The Answer: Math Does Not Have To Be a Lost Art”

By Donna Garner

A boy writing on the wall with a marker

The United States is losing its place of leadership in the world, and much of that loss lies at the feet of “fuzzy math.” All does not have to be lost.

I recently discovered “the answer.”  Someone drew my attention back to the “Mathematics Content Standards for California Public Schools K-12.”  These were adopted by the California State Board of Education in Dec. 1997.  I remember when these were widely acclaimed, and California became the leader in math instruction for a period of time.

These math standards are still available at: https://www.cde.ca.gov/be/st/ss/documents/mathstandards.pdf

Please go to Publishing Information (Special Acknowledgement) to see the list of the outstanding mathematicians involved in the preparation of this document.

Also, please go to the Table of Contents to read the suggested order of presentation of math skills (K-7) (8-12) and to read on Page iv “A Message from the State Board of Education and the State Superintendent of Public Instruction.”

The wording of these California mathematics curriculum standards is clear, succinct, measurable, observable, grade-or-course-level-specific (what I call TYPE #1 curriculum standards).  No outside consultants would have to be hired for big bucks by local school districts to “interpret” what teachers are supposed to teach because the California Math Standards speak for themselves.  

Because the curriculum standards are Type #1, the tests developed to assess the progress of students would have right-or-wrong answers with no equivocation on the part of students and teachers.  There would be no subjectivity or confusion on the part of anyone as to whether the test answers are right or wrong. Everyone involved would know what is to be taught and tested.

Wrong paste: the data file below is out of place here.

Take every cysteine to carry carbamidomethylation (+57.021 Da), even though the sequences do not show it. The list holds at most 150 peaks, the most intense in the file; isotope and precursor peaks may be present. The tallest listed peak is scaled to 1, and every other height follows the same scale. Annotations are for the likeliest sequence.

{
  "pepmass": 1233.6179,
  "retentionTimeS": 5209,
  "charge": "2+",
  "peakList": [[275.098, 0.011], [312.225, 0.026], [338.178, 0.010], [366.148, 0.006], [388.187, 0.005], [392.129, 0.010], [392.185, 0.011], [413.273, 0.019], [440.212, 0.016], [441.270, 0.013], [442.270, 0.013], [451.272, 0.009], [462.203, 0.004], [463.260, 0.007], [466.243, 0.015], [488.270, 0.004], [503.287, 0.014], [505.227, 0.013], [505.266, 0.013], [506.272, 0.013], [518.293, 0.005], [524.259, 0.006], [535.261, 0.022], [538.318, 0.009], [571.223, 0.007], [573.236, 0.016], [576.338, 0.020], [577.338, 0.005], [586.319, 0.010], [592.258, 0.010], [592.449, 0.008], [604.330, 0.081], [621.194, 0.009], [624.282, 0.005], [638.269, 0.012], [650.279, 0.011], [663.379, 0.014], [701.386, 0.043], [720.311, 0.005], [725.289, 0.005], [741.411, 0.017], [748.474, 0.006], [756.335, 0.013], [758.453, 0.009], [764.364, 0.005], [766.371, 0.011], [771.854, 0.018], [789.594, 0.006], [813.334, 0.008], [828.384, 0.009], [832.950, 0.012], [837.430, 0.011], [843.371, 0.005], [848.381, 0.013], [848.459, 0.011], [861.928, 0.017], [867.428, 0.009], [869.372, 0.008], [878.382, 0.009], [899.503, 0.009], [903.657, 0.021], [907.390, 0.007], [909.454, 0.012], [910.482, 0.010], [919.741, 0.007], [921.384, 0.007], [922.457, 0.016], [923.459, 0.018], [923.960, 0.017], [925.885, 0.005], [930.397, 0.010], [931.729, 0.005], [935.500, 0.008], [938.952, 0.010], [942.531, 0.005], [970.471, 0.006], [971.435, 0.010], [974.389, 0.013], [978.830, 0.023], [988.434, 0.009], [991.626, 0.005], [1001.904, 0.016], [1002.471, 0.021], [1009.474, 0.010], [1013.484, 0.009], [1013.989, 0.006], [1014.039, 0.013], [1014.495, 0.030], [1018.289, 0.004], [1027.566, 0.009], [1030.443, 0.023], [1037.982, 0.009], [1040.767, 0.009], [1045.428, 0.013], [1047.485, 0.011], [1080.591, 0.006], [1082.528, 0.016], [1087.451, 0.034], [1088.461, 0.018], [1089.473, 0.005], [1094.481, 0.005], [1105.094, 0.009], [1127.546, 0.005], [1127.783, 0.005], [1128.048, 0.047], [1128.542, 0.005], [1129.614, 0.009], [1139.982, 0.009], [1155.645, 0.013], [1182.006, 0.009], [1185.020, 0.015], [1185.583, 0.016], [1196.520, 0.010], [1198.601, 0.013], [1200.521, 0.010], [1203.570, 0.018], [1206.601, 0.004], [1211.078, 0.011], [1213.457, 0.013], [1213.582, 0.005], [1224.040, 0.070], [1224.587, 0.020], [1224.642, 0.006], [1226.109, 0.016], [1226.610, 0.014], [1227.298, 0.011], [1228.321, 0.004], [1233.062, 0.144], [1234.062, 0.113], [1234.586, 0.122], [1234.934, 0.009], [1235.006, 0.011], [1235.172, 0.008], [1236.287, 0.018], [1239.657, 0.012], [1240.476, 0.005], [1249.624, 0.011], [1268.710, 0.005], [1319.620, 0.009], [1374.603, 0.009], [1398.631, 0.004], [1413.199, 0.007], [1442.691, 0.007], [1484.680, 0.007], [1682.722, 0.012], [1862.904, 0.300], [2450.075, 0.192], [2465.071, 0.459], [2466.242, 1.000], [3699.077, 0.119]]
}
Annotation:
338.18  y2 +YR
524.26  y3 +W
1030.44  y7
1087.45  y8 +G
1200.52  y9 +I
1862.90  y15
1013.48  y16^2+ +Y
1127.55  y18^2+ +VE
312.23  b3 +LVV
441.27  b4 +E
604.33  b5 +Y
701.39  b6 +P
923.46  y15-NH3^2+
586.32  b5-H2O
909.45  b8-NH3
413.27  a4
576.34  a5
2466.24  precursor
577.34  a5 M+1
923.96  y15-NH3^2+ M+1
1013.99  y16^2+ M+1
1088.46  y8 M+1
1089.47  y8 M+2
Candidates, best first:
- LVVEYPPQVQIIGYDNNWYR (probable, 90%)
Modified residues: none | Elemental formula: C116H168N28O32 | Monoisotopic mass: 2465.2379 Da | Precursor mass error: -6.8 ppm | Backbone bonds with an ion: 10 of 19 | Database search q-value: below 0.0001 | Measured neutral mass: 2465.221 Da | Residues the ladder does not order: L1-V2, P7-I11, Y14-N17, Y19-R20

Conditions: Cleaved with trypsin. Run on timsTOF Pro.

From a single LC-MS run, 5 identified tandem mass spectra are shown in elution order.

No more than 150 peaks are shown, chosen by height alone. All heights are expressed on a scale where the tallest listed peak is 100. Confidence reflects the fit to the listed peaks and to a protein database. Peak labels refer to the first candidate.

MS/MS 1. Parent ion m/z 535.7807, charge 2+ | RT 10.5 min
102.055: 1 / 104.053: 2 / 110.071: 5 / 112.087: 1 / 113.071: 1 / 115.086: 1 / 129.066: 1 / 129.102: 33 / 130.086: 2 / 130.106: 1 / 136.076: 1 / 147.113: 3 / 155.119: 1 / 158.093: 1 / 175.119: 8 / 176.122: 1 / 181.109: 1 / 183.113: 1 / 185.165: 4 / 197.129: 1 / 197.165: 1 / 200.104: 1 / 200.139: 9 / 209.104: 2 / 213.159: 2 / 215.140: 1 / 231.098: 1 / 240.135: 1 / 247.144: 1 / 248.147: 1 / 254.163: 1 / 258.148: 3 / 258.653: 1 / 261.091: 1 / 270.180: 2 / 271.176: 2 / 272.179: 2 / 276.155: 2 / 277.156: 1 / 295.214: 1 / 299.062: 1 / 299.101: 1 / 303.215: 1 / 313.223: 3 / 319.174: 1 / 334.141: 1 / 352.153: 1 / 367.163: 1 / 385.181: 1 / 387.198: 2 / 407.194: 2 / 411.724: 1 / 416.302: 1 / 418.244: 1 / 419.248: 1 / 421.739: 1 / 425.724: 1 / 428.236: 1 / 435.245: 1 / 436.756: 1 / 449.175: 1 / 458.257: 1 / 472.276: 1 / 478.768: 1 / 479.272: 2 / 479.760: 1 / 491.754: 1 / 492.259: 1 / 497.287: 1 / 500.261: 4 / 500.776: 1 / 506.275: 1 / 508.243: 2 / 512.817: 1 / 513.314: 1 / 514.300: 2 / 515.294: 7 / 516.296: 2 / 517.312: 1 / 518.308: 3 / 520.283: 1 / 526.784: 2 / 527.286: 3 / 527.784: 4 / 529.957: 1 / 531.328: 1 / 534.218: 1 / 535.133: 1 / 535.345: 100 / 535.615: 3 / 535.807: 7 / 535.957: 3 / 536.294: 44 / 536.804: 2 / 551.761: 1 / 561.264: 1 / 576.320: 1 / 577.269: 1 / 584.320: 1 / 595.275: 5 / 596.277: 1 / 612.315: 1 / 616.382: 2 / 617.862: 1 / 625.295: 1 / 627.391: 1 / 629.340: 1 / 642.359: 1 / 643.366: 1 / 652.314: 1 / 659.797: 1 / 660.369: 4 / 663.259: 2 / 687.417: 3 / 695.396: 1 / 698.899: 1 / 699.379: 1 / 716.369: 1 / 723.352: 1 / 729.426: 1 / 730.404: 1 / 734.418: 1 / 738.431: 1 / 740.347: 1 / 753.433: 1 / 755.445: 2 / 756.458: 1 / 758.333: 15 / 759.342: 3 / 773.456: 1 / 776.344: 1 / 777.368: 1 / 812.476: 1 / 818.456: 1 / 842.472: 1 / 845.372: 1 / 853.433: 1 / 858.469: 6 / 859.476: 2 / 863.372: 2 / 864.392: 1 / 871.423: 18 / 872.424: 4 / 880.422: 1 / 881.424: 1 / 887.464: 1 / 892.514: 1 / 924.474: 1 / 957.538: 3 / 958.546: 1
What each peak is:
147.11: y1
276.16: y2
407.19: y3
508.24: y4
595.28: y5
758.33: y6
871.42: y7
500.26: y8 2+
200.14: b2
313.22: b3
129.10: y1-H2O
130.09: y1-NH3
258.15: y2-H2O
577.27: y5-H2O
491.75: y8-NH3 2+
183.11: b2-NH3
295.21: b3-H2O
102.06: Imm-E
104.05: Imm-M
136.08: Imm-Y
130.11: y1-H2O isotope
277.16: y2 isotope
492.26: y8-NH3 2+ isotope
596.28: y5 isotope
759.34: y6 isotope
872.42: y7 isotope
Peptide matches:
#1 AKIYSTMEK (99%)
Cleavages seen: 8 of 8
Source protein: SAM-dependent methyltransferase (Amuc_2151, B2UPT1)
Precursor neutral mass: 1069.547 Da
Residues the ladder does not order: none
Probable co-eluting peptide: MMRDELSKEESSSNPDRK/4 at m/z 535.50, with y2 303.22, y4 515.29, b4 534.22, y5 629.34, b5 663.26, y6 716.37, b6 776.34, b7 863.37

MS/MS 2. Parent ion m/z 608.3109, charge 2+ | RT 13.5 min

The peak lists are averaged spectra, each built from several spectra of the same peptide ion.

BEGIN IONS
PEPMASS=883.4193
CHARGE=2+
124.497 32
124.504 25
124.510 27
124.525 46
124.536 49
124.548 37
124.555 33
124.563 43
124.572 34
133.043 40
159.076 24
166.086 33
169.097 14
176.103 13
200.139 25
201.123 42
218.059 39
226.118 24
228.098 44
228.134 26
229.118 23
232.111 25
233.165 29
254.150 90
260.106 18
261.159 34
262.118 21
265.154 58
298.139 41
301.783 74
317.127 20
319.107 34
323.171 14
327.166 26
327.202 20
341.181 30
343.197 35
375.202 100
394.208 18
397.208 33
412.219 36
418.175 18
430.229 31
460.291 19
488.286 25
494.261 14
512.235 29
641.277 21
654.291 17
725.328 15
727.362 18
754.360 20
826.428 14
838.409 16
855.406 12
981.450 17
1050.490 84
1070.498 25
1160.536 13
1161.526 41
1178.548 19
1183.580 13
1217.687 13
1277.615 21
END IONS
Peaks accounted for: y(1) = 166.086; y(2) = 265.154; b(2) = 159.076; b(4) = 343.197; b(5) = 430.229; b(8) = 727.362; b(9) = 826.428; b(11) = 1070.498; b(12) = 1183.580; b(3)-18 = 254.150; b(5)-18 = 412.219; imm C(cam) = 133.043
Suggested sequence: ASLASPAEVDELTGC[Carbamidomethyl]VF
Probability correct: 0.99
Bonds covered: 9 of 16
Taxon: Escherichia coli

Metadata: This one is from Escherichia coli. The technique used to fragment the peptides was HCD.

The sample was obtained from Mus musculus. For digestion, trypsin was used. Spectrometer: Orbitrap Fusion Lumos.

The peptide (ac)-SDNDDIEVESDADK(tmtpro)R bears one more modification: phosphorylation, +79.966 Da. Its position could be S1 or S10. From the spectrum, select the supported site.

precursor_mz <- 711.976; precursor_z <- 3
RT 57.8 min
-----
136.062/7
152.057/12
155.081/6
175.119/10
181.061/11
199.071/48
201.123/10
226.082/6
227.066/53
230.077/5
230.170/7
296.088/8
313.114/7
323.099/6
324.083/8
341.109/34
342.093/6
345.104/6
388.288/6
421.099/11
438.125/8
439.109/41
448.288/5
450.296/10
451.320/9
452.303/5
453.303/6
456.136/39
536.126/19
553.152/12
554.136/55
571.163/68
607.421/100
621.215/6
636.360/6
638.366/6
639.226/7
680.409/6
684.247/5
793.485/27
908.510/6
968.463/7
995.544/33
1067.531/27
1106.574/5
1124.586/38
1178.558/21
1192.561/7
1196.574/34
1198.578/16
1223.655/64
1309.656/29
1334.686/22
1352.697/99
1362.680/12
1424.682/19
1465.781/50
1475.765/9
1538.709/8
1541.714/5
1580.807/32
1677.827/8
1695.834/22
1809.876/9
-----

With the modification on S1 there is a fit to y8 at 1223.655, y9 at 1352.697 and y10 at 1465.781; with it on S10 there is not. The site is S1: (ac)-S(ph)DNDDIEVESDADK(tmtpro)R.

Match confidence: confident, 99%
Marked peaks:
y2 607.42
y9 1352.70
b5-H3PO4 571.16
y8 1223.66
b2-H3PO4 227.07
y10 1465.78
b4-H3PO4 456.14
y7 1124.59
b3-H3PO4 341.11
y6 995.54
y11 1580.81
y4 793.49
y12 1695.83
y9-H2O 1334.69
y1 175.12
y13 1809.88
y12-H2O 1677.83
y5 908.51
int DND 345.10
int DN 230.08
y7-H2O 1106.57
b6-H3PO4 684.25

In 1997 California led the way to lay out a clear and doable path for mathematics excellence K-12 which if followed would have led to high-school students being well-prepared for their college and career aspirations.  The outcome for California and for the United States would have been that of producing the best-educated mathematicians in the world.

To the vast disappointment of the outstanding mathematicians in California who worked so hard to produce these 1997 mathematics standards, their own state failed to implement them properly.  The wrong people were elected and/or chosen at a crucial time; the 1997 California Math Standards were maligned by fake experts; and “fuzzy math” Common Core took over the California schools just as it did throughout the entire United States.    

The good news is that it is not too late to resurrect the 1997 California Math Standards.

Yes, they are copyrighted; but other states and educational environments could still develop similar clear, succinct, measurable, observable, grade-or-course-level-specific mathematics standards, tests, and teacher training.

These 1997 California Math Standards could serve as a type of template for public schools, charter schools, homeschoolers, private schools, and all other types of educational settings.

America could once again quit taking a backseat to mathematicians from other countries. We have been the leader in past years, and we can become the leader again.

Here is the answer: https://www.cde.ca.gov/be/st/ss/documents/mathstandards.pdf